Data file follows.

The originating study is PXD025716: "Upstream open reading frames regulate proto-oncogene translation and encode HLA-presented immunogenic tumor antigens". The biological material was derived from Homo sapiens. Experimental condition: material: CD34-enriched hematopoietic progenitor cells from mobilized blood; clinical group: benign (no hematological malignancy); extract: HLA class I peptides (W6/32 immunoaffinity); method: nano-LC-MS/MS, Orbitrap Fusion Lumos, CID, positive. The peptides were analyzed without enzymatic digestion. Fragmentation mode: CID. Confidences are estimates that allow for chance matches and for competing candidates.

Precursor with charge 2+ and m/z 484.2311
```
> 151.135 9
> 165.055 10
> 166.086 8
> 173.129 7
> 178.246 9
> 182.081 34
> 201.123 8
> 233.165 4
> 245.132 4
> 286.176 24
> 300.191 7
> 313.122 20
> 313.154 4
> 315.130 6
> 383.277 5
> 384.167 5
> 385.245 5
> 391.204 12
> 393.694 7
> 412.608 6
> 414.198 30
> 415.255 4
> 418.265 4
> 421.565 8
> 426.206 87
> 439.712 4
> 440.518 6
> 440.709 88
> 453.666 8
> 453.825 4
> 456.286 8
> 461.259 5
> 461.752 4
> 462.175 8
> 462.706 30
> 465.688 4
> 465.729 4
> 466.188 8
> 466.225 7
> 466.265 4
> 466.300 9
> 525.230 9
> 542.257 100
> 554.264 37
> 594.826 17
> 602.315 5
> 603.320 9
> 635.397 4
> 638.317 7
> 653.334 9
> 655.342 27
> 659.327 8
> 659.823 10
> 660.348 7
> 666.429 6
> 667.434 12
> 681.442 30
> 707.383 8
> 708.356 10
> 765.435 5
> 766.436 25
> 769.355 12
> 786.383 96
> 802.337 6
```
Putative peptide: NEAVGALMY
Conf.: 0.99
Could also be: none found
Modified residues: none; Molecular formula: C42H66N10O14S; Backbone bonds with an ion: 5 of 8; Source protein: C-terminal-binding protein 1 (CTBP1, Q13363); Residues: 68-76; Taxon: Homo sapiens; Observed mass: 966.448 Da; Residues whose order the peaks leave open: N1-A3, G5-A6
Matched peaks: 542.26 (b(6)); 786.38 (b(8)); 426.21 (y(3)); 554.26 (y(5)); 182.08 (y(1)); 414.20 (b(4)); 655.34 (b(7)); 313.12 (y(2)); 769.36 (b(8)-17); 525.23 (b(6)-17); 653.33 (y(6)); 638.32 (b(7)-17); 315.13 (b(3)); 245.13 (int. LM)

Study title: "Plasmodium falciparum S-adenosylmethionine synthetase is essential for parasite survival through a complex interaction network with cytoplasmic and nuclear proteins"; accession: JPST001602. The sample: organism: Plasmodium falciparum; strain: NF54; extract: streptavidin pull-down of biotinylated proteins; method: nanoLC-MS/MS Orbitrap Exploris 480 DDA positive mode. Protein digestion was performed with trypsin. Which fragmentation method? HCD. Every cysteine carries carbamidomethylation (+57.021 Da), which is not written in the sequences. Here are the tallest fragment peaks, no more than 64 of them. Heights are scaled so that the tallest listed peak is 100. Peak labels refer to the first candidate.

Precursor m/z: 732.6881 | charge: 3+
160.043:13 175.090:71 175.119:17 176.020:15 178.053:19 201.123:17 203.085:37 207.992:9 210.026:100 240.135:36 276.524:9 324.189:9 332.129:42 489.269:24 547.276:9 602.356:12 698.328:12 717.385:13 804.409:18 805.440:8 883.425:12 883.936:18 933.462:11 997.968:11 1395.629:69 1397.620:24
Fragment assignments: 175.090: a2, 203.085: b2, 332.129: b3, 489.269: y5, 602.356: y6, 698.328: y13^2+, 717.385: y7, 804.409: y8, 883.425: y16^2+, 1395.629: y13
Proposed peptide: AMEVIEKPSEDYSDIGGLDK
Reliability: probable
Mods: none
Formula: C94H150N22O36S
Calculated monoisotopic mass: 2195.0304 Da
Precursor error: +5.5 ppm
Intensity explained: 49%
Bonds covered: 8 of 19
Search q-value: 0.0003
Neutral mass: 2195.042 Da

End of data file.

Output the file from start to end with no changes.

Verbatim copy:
The originating study is PXD025716: "Upstream open reading frames regulate proto-oncogene translation and encode HLA-presented immunogenic tumor antigens". The biological material was derived from Homo sapiens. Experimental condition: material: CD34-enriched hematopoietic progenitor cells from mobilized blood; clinical group: benign (no hematological malignancy); extract: HLA class I peptides (W6/32 immunoaffinity); method: nano-LC-MS/MS, Orbitrap Fusion Lumos, CID, positive. The peptides were analyzed without enzymatic digestion. Fragmentation mode: CID. Confidences are estimates that allow for chance matches and for competing candidates.

Precursor with charge 2+ and m/z 484.2311
```
> 151.135 9
> 165.055 10
> 166.086 8
> 173.129 7
> 178.246 9
> 182.081 34
> 201.123 8
> 233.165 4
> 245.132 4
> 286.176 24
> 300.191 7
> 313.122 20
> 313.154 4
> 315.130 6
> 383.277 5
> 384.167 5
> 385.245 5
> 391.204 12
> 393.694 7
> 412.608 6
> 414.198 30
> 415.255 4
> 418.265 4
> 421.565 8
> 426.206 87
> 439.712 4
> 440.518 6
> 440.709 88
> 453.666 8
> 453.825 4
> 456.286 8
> 461.259 5
> 461.752 4
> 462.175 8
> 462.706 30
> 465.688 4
> 465.729 4
> 466.188 8
> 466.225 7
> 466.265 4
> 466.300 9
> 525.230 9
> 542.257 100
> 554.264 37
> 594.826 17
> 602.315 5
> 603.320 9
> 635.397 4
> 638.317 7
> 653.334 9
> 655.342 27
> 659.327 8
> 659.823 10
> 660.348 7
> 666.429 6
> 667.434 12
> 681.442 30
> 707.383 8
> 708.356 10
> 765.435 5
> 766.436 25
> 769.355 12
> 786.383 96
> 802.337 6
```
Putative peptide: NEAVGALMY
Conf.: 0.99
Could also be: none found
Modified residues: none; Molecular formula: C42H66N10O14S; Backbone bonds with an ion: 5 of 8; Source protein: C-terminal-binding protein 1 (CTBP1, Q13363); Residues: 68-76; Taxon: Homo sapiens; Observed mass: 966.448 Da; Residues whose order the peaks leave open: N1-A3, G5-A6
Matched peaks: 542.26 (b(6)); 786.38 (b(8)); 426.21 (y(3)); 554.26 (y(5)); 182.08 (y(1)); 414.20 (b(4)); 655.34 (b(7)); 313.12 (y(2)); 769.36 (b(8)-17); 525.23 (b(6)-17); 653.33 (y(6)); 638.32 (b(7)-17); 315.13 (b(3)); 245.13 (int. LM)

Study title: "Plasmodium falciparum S-adenosylmethionine synthetase is essential for parasite survival through a complex interaction network with cytoplasmic and nuclear proteins"; accession: JPST001602. The sample: organism: Plasmodium falciparum; strain: NF54; extract: streptavidin pull-down of biotinylated proteins; method: nanoLC-MS/MS Orbitrap Exploris 480 DDA positive mode. Protein digestion was performed with trypsin. Which fragmentation method? HCD. Every cysteine carries carbamidomethylation (+57.021 Da), which is not written in the sequences. Here are the tallest fragment peaks, no more than 64 of them. Heights are scaled so that the tallest listed peak is 100. Peak labels refer to the first candidate.

Precursor m/z: 732.6881 | charge: 3+
160.043:13 175.090:71 175.119:17 176.020:15 178.053:19 201.123:17 203.085:37 207.992:9 210.026:100 240.135:36 276.524:9 324.189:9 332.129:42 489.269:24 547.276:9 602.356:12 698.328:12 717.385:13 804.409:18 805.440:8 883.425:12 883.936:18 933.462:11 997.968:11 1395.629:69 1397.620:24
Fragment assignments: 175.090: a2, 203.085: b2, 332.129: b3, 489.269: y5, 602.356: y6, 698.328: y13^2+, 717.385: y7, 804.409: y8, 883.425: y16^2+, 1395.629: y13
Proposed peptide: AMEVIEKPSEDYSDIGGLDK
Reliability: probable
Mods: none
Formula: C94H150N22O36S
Calculated monoisotopic mass: 2195.0304 Da
Precursor error: +5.5 ppm
Intensity explained: 49%
Bonds covered: 8 of 19
Search q-value: 0.0003
Neutral mass: 2195.042 Da